Sunday, August 4, 2013

Ulcerative Colitis - Causes, Symptoms and Treatment Methods

Ulcerative colitis, Crohn's disease, irritable bowel syndrome are all the similar diseases with very minor variations. They all affect the bowel system. The symptoms are very similar to each other.
What are the underlying causes of irritable bowel syndrome?

Strictly speaking, the cause is unknown. Not that this disease has been neglected by the research fraternity, but the results are inconclusive, leading to several presumptions. One obvious presumption is that this is a type of allergic reaction to food; another is that that this is hereditary; while still another is that when the immune system of the bowels is weakened, it causes irritation of the bowels. But all said and done, none of these causes are actually identified to be the culprit.

What are the symptoms?
Some symptoms of Ulcerative colitis are diarrhea, loss of appetite, blood in stool, pain and cramps in the abdomen, fever, mucus in the stool, ulcers in the large intestine. An experienced physician can diagnose the disease using the results of colonoscopy which involves a biopsy of a swab of tissue from the colon. Monitoring depletion levels of important electrolytes like sodium and potassium by blood tests can also lead towards a diagnosis.

What is the best treatment for Ulcerative Colitis?
Conventional systems use two types of drugs. An occasional flare-up is usually taken care of by certain medicines. The symptoms subside until the next spurt which could be several weeks later. The other type of treatment is for more chronic cases where the drugs need to be taken regularly and at all times.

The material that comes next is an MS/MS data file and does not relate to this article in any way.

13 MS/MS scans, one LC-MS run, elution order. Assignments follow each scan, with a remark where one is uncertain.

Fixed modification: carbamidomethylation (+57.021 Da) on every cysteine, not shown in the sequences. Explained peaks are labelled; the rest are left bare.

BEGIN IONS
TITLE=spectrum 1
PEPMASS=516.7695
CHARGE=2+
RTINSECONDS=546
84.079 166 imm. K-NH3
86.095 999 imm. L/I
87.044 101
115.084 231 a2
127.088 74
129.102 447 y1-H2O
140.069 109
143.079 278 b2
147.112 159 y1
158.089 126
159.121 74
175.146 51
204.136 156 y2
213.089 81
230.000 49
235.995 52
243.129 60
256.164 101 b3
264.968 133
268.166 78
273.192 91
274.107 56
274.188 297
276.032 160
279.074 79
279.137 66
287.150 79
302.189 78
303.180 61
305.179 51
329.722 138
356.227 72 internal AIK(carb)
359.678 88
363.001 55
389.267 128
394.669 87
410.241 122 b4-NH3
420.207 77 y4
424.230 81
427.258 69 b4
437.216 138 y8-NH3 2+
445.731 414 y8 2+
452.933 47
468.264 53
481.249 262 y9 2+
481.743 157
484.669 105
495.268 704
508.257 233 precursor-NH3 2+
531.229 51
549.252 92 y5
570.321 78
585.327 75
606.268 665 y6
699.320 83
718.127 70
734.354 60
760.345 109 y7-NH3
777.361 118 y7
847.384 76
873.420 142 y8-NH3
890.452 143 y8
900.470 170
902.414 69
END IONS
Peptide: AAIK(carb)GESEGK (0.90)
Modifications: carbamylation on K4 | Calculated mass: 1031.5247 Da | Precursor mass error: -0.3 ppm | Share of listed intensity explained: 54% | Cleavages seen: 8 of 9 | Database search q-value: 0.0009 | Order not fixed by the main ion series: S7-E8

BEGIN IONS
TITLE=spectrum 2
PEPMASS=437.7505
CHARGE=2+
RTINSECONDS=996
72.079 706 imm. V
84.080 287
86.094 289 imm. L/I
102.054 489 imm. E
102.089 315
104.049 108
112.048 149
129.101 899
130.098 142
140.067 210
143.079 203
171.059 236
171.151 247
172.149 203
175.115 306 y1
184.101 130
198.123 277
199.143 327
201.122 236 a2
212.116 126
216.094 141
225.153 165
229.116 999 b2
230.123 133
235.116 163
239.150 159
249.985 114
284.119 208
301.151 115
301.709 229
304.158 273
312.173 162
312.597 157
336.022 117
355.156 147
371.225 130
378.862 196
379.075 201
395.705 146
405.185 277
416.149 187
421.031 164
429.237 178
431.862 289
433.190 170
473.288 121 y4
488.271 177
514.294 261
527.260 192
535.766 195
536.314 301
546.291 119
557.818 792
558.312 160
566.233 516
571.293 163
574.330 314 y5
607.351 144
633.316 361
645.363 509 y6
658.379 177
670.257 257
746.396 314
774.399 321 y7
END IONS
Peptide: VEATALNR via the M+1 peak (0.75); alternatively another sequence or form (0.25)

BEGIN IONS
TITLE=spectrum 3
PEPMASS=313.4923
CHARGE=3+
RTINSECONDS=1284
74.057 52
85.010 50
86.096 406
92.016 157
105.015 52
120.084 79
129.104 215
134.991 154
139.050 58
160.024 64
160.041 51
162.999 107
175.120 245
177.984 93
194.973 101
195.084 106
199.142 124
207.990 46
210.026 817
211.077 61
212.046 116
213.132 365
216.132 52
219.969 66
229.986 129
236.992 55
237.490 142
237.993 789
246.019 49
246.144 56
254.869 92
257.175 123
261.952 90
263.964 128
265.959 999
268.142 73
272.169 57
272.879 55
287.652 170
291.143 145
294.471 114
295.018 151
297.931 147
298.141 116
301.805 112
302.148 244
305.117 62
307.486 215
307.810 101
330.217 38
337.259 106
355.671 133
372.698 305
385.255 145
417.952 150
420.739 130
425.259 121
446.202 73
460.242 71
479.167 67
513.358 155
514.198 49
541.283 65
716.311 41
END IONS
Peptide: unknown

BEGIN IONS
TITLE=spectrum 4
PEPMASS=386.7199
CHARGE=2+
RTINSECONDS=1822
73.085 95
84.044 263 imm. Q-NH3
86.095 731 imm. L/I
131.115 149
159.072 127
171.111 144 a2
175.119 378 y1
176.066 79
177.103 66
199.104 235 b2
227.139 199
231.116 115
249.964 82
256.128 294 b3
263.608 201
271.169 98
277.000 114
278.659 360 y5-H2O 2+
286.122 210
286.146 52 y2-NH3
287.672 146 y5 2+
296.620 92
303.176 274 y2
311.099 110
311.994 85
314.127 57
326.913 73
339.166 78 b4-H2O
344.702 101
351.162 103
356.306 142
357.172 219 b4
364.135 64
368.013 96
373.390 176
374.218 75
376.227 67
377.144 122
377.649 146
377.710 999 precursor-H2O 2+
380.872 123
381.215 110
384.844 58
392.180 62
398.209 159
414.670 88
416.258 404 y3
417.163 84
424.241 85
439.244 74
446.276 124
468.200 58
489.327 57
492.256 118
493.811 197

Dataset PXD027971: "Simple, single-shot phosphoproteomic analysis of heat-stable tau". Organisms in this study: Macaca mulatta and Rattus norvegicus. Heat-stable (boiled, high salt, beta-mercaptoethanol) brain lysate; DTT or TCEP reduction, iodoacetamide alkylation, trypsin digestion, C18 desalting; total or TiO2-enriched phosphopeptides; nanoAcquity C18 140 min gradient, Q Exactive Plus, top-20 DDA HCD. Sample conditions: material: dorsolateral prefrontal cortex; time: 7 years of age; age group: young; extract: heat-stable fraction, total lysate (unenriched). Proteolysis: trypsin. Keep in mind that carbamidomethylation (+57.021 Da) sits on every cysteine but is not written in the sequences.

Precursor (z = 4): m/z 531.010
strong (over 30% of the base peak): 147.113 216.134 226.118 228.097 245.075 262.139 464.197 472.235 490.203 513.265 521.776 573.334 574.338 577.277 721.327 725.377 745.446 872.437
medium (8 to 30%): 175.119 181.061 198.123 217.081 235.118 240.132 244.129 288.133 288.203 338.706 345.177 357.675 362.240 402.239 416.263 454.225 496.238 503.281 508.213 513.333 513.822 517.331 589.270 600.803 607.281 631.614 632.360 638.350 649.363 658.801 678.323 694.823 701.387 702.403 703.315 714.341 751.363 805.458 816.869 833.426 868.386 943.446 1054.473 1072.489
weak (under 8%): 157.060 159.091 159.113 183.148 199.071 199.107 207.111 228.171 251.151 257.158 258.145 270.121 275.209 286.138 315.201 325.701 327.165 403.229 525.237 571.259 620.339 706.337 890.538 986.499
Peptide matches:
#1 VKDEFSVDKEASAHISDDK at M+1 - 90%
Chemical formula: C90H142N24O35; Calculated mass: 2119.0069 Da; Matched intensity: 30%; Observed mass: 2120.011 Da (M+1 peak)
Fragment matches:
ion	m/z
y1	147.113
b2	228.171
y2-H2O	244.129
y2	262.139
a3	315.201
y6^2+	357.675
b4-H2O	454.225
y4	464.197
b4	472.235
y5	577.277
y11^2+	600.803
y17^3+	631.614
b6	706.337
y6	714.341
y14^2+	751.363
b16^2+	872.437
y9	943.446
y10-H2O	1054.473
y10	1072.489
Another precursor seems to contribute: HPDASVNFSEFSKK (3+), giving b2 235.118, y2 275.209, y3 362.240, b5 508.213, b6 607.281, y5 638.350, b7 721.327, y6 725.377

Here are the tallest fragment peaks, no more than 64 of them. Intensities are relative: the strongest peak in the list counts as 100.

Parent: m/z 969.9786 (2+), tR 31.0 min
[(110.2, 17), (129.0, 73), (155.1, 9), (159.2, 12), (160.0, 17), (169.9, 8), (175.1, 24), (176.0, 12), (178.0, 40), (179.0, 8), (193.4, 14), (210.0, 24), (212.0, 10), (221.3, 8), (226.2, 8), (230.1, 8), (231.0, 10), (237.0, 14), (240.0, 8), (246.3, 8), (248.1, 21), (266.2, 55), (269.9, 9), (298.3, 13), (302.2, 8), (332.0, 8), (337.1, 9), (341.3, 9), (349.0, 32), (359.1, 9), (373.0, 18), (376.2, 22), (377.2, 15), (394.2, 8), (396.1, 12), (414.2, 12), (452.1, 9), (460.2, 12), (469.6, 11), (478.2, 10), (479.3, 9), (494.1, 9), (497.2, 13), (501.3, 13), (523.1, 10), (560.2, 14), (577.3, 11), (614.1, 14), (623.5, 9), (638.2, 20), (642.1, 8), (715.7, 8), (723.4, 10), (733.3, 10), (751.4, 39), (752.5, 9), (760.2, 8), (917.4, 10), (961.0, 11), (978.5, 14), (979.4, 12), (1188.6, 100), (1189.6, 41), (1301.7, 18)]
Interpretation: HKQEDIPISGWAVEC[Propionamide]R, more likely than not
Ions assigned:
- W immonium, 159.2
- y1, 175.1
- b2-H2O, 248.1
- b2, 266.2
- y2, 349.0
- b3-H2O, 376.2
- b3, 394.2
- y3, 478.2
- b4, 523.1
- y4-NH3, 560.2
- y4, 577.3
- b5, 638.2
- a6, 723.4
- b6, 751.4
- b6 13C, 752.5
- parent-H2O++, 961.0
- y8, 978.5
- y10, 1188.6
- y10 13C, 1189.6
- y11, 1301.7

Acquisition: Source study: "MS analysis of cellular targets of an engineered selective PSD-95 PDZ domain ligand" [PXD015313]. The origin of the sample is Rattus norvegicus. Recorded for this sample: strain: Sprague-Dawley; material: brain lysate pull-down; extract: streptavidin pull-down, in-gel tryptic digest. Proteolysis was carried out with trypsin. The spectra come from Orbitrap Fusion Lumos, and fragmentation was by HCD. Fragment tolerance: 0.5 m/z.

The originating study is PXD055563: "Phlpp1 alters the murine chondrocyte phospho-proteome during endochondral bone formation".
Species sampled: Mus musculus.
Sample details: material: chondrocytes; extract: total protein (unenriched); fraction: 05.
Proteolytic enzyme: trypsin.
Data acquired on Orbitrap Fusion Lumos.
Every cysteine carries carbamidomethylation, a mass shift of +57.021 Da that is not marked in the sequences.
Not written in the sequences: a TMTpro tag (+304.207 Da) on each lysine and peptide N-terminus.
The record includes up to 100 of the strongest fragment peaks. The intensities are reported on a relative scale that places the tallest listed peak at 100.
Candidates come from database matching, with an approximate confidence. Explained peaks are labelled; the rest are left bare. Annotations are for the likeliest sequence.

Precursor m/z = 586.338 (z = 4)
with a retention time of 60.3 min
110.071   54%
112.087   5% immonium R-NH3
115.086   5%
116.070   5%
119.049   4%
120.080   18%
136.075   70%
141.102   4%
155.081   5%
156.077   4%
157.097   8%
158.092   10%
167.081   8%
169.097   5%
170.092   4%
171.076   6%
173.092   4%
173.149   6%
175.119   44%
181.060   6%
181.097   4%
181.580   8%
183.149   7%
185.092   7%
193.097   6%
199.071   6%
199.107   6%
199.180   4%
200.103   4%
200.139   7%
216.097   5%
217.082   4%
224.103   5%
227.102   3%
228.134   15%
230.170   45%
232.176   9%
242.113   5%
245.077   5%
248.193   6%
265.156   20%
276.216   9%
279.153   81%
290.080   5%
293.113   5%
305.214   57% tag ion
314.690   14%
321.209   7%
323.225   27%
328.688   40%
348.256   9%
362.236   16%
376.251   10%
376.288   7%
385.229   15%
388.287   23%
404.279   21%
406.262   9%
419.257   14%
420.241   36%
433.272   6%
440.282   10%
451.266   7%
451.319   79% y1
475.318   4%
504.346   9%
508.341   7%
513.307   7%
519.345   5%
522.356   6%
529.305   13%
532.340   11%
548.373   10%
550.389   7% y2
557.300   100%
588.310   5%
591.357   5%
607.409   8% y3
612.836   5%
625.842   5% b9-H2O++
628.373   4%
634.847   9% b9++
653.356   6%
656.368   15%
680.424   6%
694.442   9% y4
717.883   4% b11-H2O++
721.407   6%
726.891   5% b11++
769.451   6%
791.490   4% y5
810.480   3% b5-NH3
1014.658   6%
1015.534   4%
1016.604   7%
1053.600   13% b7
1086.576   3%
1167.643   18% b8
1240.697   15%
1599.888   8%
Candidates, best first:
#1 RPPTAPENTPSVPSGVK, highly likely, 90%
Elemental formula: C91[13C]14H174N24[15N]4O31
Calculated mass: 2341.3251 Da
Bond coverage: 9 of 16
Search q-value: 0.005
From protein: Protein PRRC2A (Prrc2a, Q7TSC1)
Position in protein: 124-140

Of all the drugs used in this treatment, corticosteroids are prescribed for short term and the doses are tapered off. They are stopped for some time before being restarted. The reason being that, corticosteroids are known to weaken the bones if taken regularly for a long time; upset the body's delicate hormonal balance; and cause diabetes, glaucoma and even mood swings.

Some doctors resort to surgery as a last measure. But, this is an inconclusive step, since irritable bowel syndrome can still prop up in other healthy areas.

Treating irritable bowel syndrome with natural Aloe Vera shows encouraging results. Aloe Vera has an anti-inflammatory action on the inner linings of the intestines. Being a natural product, Aloe Vera is quite safe. There are no negative side effects other than regenerating dead cells in other parts of the body, including the intestines. Aloe Vera heals and if taken regularly, restores your digestion and absorption. With Aloe Vera you can continue your doctor's prescriptions for Ulcerative Colitis. Using Aloe Vera finally eliminates the unhealthy side effects of using drugs.

Clinical research is still going on in finding the cause and effective treatment for ulcerative colitis using allopathic drugs.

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